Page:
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Why Muhyiddin Yassin may not call for snap polls despite peak popularity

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Bersatu president Tan Sri Muhyiddin Yassin attends Bersatu’s fourth anniversary celebrations at Mitec Kuala Lumpur September 8, 2020. — Picture by Hari Anggara
Bersatu president Tan Sri Muhyiddin Yassin attends Bersatu’s fourth anniversary celebrations at Mitec Kuala Lumpur September 8, 2020. — Picture by Hari Anggara

KUALA LUMPUR, Sept 9 — Despite a solid public approval rating that bested his rivals, Prime Minister Tan Sri Muhyiddin Yassin may not opt for an early general election.

The findings of a recent Merdeka Center poll that showed the Parti Pribumi Bersatu Malaysia (Bersatu) president’s popularity at peak level seem to indicate this would be an opportune time to call for snap polls and quash any lingering doubts over the legitimacy of his government through a new mandate.

The Pagoh MP enjoyed a 69 per cent rating on the back of resounding public support for his administration’s response to the Covid-19 pandemic, scoring especially high among the majority Bumiputeras who are happy with Muhyiddin’s performance six months into his premiership.

But within Perikatan Nasional, Muhyiddin is still grappling with friction that is threatening to divide the coalition he leads; his party is competing with two of its major Malay-based component members — Umno and PAS — for political dominance.

Much of the disquiet is centred around the distribution of seats, analysts said. To date, all signs suggest Muhyiddin’s faction has made slow progress in getting Umno to cede many of its traditional seats to Bersatu.

“The thing is he cannot rely solely on popularity alone,” said Sivamurugan Pandian, political analyst at Universiti Sains Malaysia.

“He has to look at other issues that he must resolve first. He has to sort (the problem) in Perikatan Nasional, then Muafakat Nasional. Unless and until he can solve all that, he won’t be able to call for elections even as his popularity is peaking.”

Muhyiddin has to deal with growing attacks by Umno factions seemingly displeased to be in a coalition led by its splinter party Bersatu.

These attacks have intensified since rumours surfaced that the prime minister is eyeing snap polls early next year.

Oh Ei Sun, a senior fellow at the Singapore Institute of International Affairs, said the simmering discord underscores Umno’s resentment at having to play second fiddle.

In a worst case scenario, the tension could scupper seat negotiations and force either party to compromise. But Oh predicts that Umno, having ruled for over five decades, is not likely to be the one to give way.

“If Muhyiddin is the indisputable leader in this coalition, then his popularity would help… but the problem here is Umno is not happy to see Muhyiddin leading the coalition and Umno itself would want to lead the coalition,” the analyst said.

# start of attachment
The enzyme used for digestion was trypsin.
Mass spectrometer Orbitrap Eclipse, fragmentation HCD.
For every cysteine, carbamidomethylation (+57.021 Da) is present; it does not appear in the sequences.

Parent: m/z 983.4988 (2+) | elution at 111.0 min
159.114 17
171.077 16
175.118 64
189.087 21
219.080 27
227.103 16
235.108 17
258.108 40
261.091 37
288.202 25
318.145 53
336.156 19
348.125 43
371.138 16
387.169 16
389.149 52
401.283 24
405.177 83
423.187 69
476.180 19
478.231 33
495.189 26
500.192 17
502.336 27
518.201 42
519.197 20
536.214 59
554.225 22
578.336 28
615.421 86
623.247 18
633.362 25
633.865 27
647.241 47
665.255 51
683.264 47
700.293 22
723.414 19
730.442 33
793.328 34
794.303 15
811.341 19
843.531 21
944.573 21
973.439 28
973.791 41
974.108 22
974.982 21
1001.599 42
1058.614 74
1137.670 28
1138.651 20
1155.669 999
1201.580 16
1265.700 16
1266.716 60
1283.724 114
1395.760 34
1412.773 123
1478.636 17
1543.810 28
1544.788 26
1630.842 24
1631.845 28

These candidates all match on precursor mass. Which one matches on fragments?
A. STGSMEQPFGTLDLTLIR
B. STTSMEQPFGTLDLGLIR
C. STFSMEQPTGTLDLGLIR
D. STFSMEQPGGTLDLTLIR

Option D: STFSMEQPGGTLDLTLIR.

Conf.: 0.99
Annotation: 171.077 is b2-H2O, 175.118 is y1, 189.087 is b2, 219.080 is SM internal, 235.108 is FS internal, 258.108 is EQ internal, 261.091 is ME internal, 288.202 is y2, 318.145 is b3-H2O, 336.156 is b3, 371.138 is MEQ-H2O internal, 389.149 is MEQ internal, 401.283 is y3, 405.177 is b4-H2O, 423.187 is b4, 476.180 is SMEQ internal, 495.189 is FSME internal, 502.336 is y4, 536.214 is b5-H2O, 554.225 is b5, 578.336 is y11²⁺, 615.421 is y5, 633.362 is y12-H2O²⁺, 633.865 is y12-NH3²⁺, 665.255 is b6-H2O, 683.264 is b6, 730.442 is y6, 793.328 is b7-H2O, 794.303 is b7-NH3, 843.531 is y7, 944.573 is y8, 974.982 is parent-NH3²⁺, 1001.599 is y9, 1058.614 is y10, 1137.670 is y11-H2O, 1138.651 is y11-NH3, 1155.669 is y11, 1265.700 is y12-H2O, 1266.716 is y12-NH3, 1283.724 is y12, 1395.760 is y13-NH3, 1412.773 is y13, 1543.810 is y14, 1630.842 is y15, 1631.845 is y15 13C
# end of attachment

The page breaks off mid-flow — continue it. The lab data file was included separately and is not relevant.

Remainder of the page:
And there is also the likelihood that the same faction would find Muhyiddin’s growing popularity to be a threat, Oh added.

The fear could prompt attempts to sideline Bersatu and its president in light of views that the Umno-PAS alliance is strong enough to win the polls on the back of support from ethnic Malays.

Reinforcing this view is an Umno leader’s claim that the party’s supreme council had unanimously decided to contest all its traditional seats, including those eyed by Bersatu, although their president Datuk Seri Ahmad Zahid Hamidi later denied this.

“I think Umno is very confident that just working together with PAS under Muafakat Nasional, they will be able to win a lot of seats,” Oh said.

“In that sense Muhyiddin’s popularity is not actually very good news for Umno because they would not like to see Bersatu become stronger and more powerful and they will try their best to squeeze Bersatu during the seat allocation negotiations.

Analysts also see this simmering tension extending beyond just the Umno-Bersatu rivalry.

Datuk Mohamad Abu Bakar of Universiti Malaya’s department of international and strategic studies said Bersatu could find itself facing off with PAS, particularly in states where the former once ruled like Kedah, or Terengganu where the Islamist party currently leads with a razor-thin majority.

To avert a full-scale war with an ally, Muhyiddin will have to strike a balance between keeping ties cordial with PAS and staving off the Umno onslaught, which the analyst said is only achievable through strengthening its own position in heavily Malay states.

PAS is currently the government in the northern rice belt states of Kedah, Kelantan and Terengganu, where over 80 per cent of its voters are ethnic Malays.

“The problem (of seat distribution) will not just be at the federal but also state level,” Mohamad said.

“Parties can no longer use the last (general) election as a barometer for their performance and party leaders would likely want to have a bigger say in the state (legislative assembly) come the next election,” he added.

“Take for example Kedah, Kelantan and Terengganu (where PAS rules)… it would want things to stay that way.”

Merdeka Center’s most recent poll found nine out of 10 Malays and Bumiputeras from Sabah and Sarawak rated Muhyiddin highly. The Pagoh MP was also highly popular among ethnic Indians, with an approval rating of over 60 per cent.

Meanwhile, 58 per cent of respondents rated the PN administration positively, while 28 per cent expressed dissatisfaction or anger.

Muhyiddin’s popularity among the ethnic Chinese, however, was low with just a third of respondents rating his performance well.

 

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